Commentary: Seeking the expulsion of progressives from the #UMC

by Rev. Jeremy Smith*

Editor’s note: Earlier today UMR published as response to the following article by Tom Lambrecht of Good News. We reprint Jeremy Smith’s original post in full with the permission of the author.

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As culture embraces marriage equality, Conservative activists in the United Methodist Church are pushing out the perceived source of all things bad: Progressive Methodists.

Seeking the Source of Discontent

Rev. Jeremy Smith

Rev. Jeremy Smith

A popular article in my networks the past few weeks has been “After Losing On Same-Sex Marriage, Conservative Christians Find A New Enemy: Progressive Christians.”

In the months surrounding the recent U.S. Supreme Court decision to legalize same-sex marriage across the country, right-wing Christians have become increasingly willing to cast blame — seemingly hypocritically — on a group they have often dismissed or outright ignored: Progressive Christians, especially those who support marriage equality.

The first hints of a growing front against liberal Christians came in May, when a coalition of conservative churches in Fountain Hills, Arizona publicly ganged up on a local progressive Methodist community. Unhappy with the church’s teachings, eight congregations launched a campaign entitled “Progressive Christianity: Fact or Fiction?,” a coordinated teaching and preaching series that included op-eds, a half-page advertisement in a local newspaper, and a massive banner with “progressive” written in jagged red letters and hemmed in quotation marks.

I thought that this anti-progressive sentiment was not evident in my denomination of the United Methodist Church, as we’ve lived together in diversity for almost 50 years.

But this past month, I realized how bad it might actually be.

Bartering for Progressive Expulsion

I recently heard a story that really disturbed me…and I’m pretty savvy about the dark side of Methodist church politics.

The story goes that in the South Central Jurisdiction (annual conference withheld for privacy reasons), a conservative member met with a progressive member of their annual conference, saying that conservative traditionalists were willing to compromise on removing the incompatibility clause (the line that says homosexuality is incompatible with Christian teaching). That’s great…but in exchange, they wanted mutual support of another action: the elimination of the progressive Western Jurisdiction.

This is a perfect example of the above article: when the waters have shifted in favor of one progressive goal, some folks want to just plug the well of progressive waters under the guise of protecting the “covenant” (whatever that is).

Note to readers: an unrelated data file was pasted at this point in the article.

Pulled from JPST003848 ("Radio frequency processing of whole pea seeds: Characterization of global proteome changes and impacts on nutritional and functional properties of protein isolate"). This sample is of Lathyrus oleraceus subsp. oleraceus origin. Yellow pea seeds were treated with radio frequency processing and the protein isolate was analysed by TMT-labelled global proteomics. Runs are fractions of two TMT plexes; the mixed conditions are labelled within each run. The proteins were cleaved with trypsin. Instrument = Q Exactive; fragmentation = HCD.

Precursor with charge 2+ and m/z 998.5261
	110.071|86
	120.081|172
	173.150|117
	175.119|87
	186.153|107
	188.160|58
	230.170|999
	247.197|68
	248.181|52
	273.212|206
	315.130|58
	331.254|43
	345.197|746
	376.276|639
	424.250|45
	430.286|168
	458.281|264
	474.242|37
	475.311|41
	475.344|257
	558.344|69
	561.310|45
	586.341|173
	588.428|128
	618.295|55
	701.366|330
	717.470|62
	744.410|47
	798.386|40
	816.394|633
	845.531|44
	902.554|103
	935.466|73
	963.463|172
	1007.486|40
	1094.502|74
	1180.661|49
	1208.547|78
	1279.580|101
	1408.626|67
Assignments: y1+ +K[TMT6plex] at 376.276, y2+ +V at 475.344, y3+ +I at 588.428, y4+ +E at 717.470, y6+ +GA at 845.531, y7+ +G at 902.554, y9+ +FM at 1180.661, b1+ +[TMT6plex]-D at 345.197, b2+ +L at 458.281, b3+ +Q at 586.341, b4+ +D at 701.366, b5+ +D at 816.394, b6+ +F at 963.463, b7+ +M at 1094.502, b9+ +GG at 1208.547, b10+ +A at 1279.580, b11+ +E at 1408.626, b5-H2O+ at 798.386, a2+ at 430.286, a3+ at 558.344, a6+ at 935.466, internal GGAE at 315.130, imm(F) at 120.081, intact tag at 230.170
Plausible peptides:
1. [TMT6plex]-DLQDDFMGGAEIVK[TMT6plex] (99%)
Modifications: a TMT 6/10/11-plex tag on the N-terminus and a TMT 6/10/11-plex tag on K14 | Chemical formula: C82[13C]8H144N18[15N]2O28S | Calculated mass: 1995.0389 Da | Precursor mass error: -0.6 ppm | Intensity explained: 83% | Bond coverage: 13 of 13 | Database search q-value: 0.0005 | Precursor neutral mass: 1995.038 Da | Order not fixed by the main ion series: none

Side note: you can read that one AC took this anti-WJ sentiment to actual legislation!

Who leaves or who is cast out?

Over the past 10 years, for folks seeking to divide the UMC, the rhetoric of “who leaves” has shifted from “the Conservatives want to leave” to “let’s make the Progressives leave.”

From the 1980s to as late as 2006, the rhetoric of conservative traditionalists in the United Methodist Church was to “let us leave with the property.”

  • I was present at the 2004 General Conference when amicable separation was first mentioned at the national meeting, asking for the conservative churches to part ways with the wayward denomination.
  • The entire last chapter of Dr. Thomas Oden’s 2006 book Turning Around the Mainline is a proposal (though a faulty one) on how conservative churches can beat the trust clause. Dr. Oden is currently a board member at the Confessing Movement, was active in Good News and chaired the IRD board for a time.

But since 2006, the rhetoric has shifted to “let’s let the progressives leave.”

  • This is the premise of the A&W schism plan promoted by Dean David Watson ofUnited Theological Seminary and Professor Bill Arnold at Asbury Theological Seminary–neither of which are significantly populated by progressives in their faculty or student body. You can read Hacking Christianity’scoverage of this plan here.
  • Furthermore, it was the professed stance of the Good News movement when Rev. Hutchison was removed from a United Methodist pastorate and his former congregation began considering leaving the UMC. Here’s the quote:

    Good News said in a statement that the congregation should be permitted to leave the denomination with its property and assets. “We believe the exercise of the trust clause to hold congregations within the church is a poor foundation upon which to build church unity,” the group said.